Before I started Saddleback church 34 years ago, I spent 12 weeks going door-to-door in our area trying to discover the answers to that important question. The answers I got were not at all what I expected or what I wanted to hear.
But over the years, I found these same 4 complaints and excuses still being used by folks who don't attend any church:
1. "Church services are boring, especially the sermons. The messages don't relate to my life. Why should I go? I don't understand it and it doesn't really help me." In our area, this has been the number one excuse for not attending church. It's amazing how some pastors are able to take the most exciting book in the world and bore people to tears with it. Miraculously, they're able to turn bread into stones.
The tragedy of being a boring speaker is that it causes people to think God is boring. So when I heard this first complaint over and over, I determined to somehow learn to communicate God's Word in a practical, interesting way. I hope I'm getting better at it, because I do everything I can to be interesting. A sermon does not have to be boring to be biblical and it doesn't have to be dry to be doctrinal. This is an extremely important distinction: The unchurched aren't asking for watered-down messages ... just practical ones. They want to hear something on Sunday that they can apply to their lives on Monday.
2. "Church members are unfriendly to visitors. It feels like a 'clique.' If I ever went to church, I'd want to feel welcomed without being watched or embarrassed." Many unchurched people told me that they felt like the church was a "members-only" organization. Because they didn't know the "inside" terminology, songs or rituals, they felt foolish and felt the members were watching them in judgment. The No. 1 emotion unbelievers feel when they visit a worship service is fear! They are honestly scared to death of what might happen. And that means they raise their defenses, so communicating with them becomes very difficult. When I heard this second excuse from unbelievers, we determined to do whatever it takes to make visitors feel welcomed and wanted without feeling watched. There's a simple word for this: Politeness! It's thinking more of others than we do of ourselves. Being seeker sensitive is NOT compromising what you believe.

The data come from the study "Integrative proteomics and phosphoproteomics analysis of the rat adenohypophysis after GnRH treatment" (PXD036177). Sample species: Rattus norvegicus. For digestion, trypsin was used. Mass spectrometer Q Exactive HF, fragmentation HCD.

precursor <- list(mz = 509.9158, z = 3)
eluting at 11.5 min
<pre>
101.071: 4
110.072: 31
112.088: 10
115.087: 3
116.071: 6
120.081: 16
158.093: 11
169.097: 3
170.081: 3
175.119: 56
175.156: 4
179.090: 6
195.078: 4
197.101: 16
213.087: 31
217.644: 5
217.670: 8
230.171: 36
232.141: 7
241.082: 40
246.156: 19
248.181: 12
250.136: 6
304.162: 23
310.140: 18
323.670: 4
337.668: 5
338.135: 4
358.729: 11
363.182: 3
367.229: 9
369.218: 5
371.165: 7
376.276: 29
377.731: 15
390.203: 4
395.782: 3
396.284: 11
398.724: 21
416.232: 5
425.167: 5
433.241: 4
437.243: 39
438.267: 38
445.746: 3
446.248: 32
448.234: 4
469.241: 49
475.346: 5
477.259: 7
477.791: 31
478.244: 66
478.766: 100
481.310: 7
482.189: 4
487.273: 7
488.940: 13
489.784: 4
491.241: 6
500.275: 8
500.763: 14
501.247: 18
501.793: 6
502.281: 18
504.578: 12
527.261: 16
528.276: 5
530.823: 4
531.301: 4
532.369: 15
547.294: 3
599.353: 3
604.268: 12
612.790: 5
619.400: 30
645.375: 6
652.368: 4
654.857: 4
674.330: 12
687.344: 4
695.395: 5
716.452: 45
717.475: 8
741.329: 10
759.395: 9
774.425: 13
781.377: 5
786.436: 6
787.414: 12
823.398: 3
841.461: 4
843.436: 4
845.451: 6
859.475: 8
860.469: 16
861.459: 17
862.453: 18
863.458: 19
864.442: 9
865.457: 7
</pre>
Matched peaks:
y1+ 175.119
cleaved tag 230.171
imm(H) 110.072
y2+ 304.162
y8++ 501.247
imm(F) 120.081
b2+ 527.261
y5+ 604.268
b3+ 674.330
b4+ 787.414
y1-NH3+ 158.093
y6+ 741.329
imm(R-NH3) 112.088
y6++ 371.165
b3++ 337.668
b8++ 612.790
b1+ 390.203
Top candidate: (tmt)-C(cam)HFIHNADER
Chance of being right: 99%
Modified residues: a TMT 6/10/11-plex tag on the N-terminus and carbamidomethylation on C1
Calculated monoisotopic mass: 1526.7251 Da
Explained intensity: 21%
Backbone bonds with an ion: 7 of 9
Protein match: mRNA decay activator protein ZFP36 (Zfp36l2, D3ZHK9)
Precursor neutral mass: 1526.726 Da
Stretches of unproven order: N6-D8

It is just treating non-believers the way Jesus would.
3. "The church is more interested in my money than in me. All they care about is getting my money—and who knows how they spend it." Due to the highly visible (and often highly questionable) fundraising tactics of televangelists and many Christian organizations, the unchurched are incredibly sensitive to appeals for money. Unfortunately, many lost people believe that pastors are "in it just for the money."
4. "We worry about the quality of the church's childcare at church. What will be done with our baby and our children? We're not sure we can trust strangers with the care of our kids." Our area is filled with young couples, so it was not surprising when I discovered this fear. Every church must earn the trust of parents. At Saddleback, we have adopted a set of very stringent guidelines for our children's ministry, including FBI checks, fingerprinting and personal interviews of all children's workers to insure safety and quality. We have a very secure check-in and check-out system. We'd rather go overboard on safety than be thrown overboard with a lawsuit. If you want to reach young couples, you must spend the effort to create a safe and attractive children's program.
Jesus told the disciples to be strategic in their evangelism. "Look, I am sending you out as sheep in the midst of wolves. Therefore be wise as serpents and harmless as doves" (Matt. 10:16). When it comes to reaching unbelievers, I think this means identifying and understanding their perceived hang-ups and real problems that they have with the church—and then doing whatever it takes to defuse those issues so the message of Christ can be heard.
In evangelism we need to understand and anticipate the objections unbelievers will have before they voice them. It's learning to think like an unbeliever. That, by the way, becomes increasingly more difficult the longer you are a Christian.
What is most interesting to me about these four common complaints is that none of them are theological issues. I rarely meet people who say, "I don't go to church because I don't believe in God."
The truth is many people are very open to learning about God and spiritual issues, they just don't feel welcome at church or feel that it has anything to offer them. That is our problem. We must take the initiative, like Jesus did, to meet people where they are and then move them to where they need to be.
Rick Warren is the founding pastor of Saddleback Church in Lake Forest, California, one of America's largest and most influential churches. Rick is author of the New York Times best-seller The Purpose Driven Life. His book, The Purpose Driven Church, was named one of the 100 Christian books that changed the 20th century. He is also founder of Pastors.com, a global Internet community for pastors.
For the original article, visit pastors.com.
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